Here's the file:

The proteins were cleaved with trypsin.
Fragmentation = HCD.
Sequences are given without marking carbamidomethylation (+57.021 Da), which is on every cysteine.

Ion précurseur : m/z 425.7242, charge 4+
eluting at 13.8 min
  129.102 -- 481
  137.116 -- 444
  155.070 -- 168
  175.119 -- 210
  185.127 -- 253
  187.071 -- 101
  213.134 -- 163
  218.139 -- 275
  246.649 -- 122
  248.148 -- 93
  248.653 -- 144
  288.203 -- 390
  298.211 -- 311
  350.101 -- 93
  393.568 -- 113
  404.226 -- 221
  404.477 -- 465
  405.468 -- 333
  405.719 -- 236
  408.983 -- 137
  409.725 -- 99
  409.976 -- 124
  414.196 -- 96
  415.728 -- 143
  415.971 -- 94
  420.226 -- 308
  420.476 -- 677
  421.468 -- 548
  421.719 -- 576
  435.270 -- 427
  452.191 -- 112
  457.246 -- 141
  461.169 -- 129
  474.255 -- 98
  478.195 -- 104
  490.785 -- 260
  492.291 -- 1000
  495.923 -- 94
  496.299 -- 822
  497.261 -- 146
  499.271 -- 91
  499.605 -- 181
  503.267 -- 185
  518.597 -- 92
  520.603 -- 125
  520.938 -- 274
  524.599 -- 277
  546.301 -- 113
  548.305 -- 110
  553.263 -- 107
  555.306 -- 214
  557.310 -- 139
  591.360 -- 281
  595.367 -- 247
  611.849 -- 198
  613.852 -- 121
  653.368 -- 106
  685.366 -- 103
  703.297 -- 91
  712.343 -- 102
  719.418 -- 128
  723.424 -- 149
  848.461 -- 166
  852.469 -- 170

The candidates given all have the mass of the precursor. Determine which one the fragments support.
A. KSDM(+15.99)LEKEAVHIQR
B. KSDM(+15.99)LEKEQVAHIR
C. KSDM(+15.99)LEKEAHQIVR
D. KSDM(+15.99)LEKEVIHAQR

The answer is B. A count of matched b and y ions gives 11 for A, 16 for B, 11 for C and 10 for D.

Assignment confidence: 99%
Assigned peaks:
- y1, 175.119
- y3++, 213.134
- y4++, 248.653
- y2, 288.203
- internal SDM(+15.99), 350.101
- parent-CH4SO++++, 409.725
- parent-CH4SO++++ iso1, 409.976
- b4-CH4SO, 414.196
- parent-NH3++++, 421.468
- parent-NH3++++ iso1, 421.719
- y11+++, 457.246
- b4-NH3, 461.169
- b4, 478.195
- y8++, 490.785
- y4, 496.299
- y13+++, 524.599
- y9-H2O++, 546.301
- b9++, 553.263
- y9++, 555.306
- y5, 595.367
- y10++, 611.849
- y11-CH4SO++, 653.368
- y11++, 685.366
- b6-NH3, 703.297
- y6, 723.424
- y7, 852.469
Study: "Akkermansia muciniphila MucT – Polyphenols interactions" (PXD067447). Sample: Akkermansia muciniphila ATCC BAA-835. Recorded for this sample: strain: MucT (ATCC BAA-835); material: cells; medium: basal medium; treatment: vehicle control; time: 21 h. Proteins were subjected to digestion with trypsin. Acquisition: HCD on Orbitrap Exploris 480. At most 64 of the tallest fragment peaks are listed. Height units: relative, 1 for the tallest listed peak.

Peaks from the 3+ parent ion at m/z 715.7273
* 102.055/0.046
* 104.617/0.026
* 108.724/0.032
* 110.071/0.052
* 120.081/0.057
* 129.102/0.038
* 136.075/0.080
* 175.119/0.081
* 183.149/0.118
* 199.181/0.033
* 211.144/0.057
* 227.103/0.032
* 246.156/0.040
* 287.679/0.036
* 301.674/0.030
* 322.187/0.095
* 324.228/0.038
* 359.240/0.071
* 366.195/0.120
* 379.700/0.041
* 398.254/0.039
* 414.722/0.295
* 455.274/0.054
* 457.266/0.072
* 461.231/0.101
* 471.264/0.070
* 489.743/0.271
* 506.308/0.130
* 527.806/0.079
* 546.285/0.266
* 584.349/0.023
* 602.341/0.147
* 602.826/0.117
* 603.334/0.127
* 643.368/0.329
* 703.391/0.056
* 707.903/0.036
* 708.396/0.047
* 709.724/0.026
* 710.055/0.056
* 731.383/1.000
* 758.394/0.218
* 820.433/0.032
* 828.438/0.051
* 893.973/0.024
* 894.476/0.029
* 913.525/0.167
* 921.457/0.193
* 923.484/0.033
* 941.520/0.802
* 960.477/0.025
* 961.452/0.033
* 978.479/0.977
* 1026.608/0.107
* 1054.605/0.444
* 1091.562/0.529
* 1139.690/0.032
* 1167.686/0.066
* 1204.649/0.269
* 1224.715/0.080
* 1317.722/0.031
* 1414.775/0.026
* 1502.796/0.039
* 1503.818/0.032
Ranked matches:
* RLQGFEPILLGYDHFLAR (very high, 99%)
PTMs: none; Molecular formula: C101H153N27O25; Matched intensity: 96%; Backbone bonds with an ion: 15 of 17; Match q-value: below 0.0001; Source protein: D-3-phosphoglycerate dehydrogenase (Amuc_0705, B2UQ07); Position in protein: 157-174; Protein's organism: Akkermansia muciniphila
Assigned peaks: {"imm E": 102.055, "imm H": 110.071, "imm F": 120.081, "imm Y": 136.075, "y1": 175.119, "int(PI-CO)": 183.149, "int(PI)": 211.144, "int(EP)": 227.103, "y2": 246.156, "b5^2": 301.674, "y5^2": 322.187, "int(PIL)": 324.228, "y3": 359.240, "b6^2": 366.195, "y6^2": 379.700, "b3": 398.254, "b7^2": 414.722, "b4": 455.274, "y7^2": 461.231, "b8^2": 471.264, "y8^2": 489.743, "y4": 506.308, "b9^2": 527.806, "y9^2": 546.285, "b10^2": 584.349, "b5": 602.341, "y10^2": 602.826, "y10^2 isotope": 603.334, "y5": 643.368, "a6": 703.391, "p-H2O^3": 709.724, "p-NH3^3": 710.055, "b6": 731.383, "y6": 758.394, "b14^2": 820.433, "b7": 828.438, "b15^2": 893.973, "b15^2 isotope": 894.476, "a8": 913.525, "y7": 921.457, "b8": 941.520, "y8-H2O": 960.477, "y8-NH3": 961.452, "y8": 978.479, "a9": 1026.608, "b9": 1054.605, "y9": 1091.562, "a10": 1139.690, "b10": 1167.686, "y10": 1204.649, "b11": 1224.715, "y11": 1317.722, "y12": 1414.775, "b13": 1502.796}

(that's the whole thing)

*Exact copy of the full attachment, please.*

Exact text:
The proteins were cleaved with trypsin.
Fragmentation = HCD.
Sequences are given without marking carbamidomethylation (+57.021 Da), which is on every cysteine.

Ion précurseur : m/z 425.7242, charge 4+
eluting at 13.8 min
  129.102 -- 481
  137.116 -- 444
  155.070 -- 168
  175.119 -- 210
  185.127 -- 253
  187.071 -- 101
  213.134 -- 163
  218.139 -- 275
  246.649 -- 122
  248.148 -- 93
  248.653 -- 144
  288.203 -- 390
  298.211 -- 311
  350.101 -- 93
  393.568 -- 113
  404.226 -- 221
  404.477 -- 465
  405.468 -- 333
  405.719 -- 236
  408.983 -- 137
  409.725 -- 99
  409.976 -- 124
  414.196 -- 96
  415.728 -- 143
  415.971 -- 94
  420.226 -- 308
  420.476 -- 677
  421.468 -- 548
  421.719 -- 576
  435.270 -- 427
  452.191 -- 112
  457.246 -- 141
  461.169 -- 129
  474.255 -- 98
  478.195 -- 104
  490.785 -- 260
  492.291 -- 1000
  495.923 -- 94
  496.299 -- 822
  497.261 -- 146
  499.271 -- 91
  499.605 -- 181
  503.267 -- 185
  518.597 -- 92
  520.603 -- 125
  520.938 -- 274
  524.599 -- 277
  546.301 -- 113
  548.305 -- 110
  553.263 -- 107
  555.306 -- 214
  557.310 -- 139
  591.360 -- 281
  595.367 -- 247
  611.849 -- 198
  613.852 -- 121
  653.368 -- 106
  685.366 -- 103
  703.297 -- 91
  712.343 -- 102
  719.418 -- 128
  723.424 -- 149
  848.461 -- 166
  852.469 -- 170

The candidates given all have the mass of the precursor. Determine which one the fragments support.
A. KSDM(+15.99)LEKEAVHIQR
B. KSDM(+15.99)LEKEQVAHIR
C. KSDM(+15.99)LEKEAHQIVR
D. KSDM(+15.99)LEKEVIHAQR

The answer is B. A count of matched b and y ions gives 11 for A, 16 for B, 11 for C and 10 for D.

Assignment confidence: 99%
Assigned peaks:
- y1, 175.119
- y3++, 213.134
- y4++, 248.653
- y2, 288.203
- internal SDM(+15.99), 350.101
- parent-CH4SO++++, 409.725
- parent-CH4SO++++ iso1, 409.976
- b4-CH4SO, 414.196
- parent-NH3++++, 421.468
- parent-NH3++++ iso1, 421.719
- y11+++, 457.246
- b4-NH3, 461.169
- b4, 478.195
- y8++, 490.785
- y4, 496.299
- y13+++, 524.599
- y9-H2O++, 546.301
- b9++, 553.263
- y9++, 555.306
- y5, 595.367
- y10++, 611.849
- y11-CH4SO++, 653.368
- y11++, 685.366
- b6-NH3, 703.297
- y6, 723.424
- y7, 852.469
Study: "Akkermansia muciniphila MucT – Polyphenols interactions" (PXD067447). Sample: Akkermansia muciniphila ATCC BAA-835. Recorded for this sample: strain: MucT (ATCC BAA-835); material: cells; medium: basal medium; treatment: vehicle control; time: 21 h. Proteins were subjected to digestion with trypsin. Acquisition: HCD on Orbitrap Exploris 480. At most 64 of the tallest fragment peaks are listed. Height units: relative, 1 for the tallest listed peak.

Peaks from the 3+ parent ion at m/z 715.7273
* 102.055/0.046
* 104.617/0.026
* 108.724/0.032
* 110.071/0.052
* 120.081/0.057
* 129.102/0.038
* 136.075/0.080
* 175.119/0.081
* 183.149/0.118
* 199.181/0.033
* 211.144/0.057
* 227.103/0.032
* 246.156/0.040
* 287.679/0.036
* 301.674/0.030
* 322.187/0.095
* 324.228/0.038
* 359.240/0.071
* 366.195/0.120
* 379.700/0.041
* 398.254/0.039
* 414.722/0.295
* 455.274/0.054
* 457.266/0.072
* 461.231/0.101
* 471.264/0.070
* 489.743/0.271
* 506.308/0.130
* 527.806/0.079
* 546.285/0.266
* 584.349/0.023
* 602.341/0.147
* 602.826/0.117
* 603.334/0.127
* 643.368/0.329
* 703.391/0.056
* 707.903/0.036
* 708.396/0.047
* 709.724/0.026
* 710.055/0.056
* 731.383/1.000
* 758.394/0.218
* 820.433/0.032
* 828.438/0.051
* 893.973/0.024
* 894.476/0.029
* 913.525/0.167
* 921.457/0.193
* 923.484/0.033
* 941.520/0.802
* 960.477/0.025
* 961.452/0.033
* 978.479/0.977
* 1026.608/0.107
* 1054.605/0.444
* 1091.562/0.529
* 1139.690/0.032
* 1167.686/0.066
* 1204.649/0.269
* 1224.715/0.080
* 1317.722/0.031
* 1414.775/0.026
* 1502.796/0.039
* 1503.818/0.032
Ranked matches:
* RLQGFEPILLGYDHFLAR (very high, 99%)
PTMs: none; Molecular formula: C101H153N27O25; Matched intensity: 96%; Backbone bonds with an ion: 15 of 17; Match q-value: below 0.0001; Source protein: D-3-phosphoglycerate dehydrogenase (Amuc_0705, B2UQ07); Position in protein: 157-174; Protein's organism: Akkermansia muciniphila
Assigned peaks: {"imm E": 102.055, "imm H": 110.071, "imm F": 120.081, "imm Y": 136.075, "y1": 175.119, "int(PI-CO)": 183.149, "int(PI)": 211.144, "int(EP)": 227.103, "y2": 246.156, "b5^2": 301.674, "y5^2": 322.187, "int(PIL)": 324.228, "y3": 359.240, "b6^2": 366.195, "y6^2": 379.700, "b3": 398.254, "b7^2": 414.722, "b4": 455.274, "y7^2": 461.231, "b8^2": 471.264, "y8^2": 489.743, "y4": 506.308, "b9^2": 527.806, "y9^2": 546.285, "b10^2": 584.349, "b5": 602.341, "y10^2": 602.826, "y10^2 isotope": 603.334, "y5": 643.368, "a6": 703.391, "p-H2O^3": 709.724, "p-NH3^3": 710.055, "b6": 731.383, "y6": 758.394, "b14^2": 820.433, "b7": 828.438, "b15^2": 893.973, "b15^2 isotope": 894.476, "a8": 913.525, "y7": 921.457, "b8": 941.520, "y8-H2O": 960.477, "y8-NH3": 961.452, "y8": 978.479, "a9": 1026.608, "b9": 1054.605, "y9": 1091.562, "a10": 1139.690, "b10": 1167.686, "y10": 1204.649, "b11": 1224.715, "y11": 1317.722, "y12": 1414.775, "b13": 1502.796}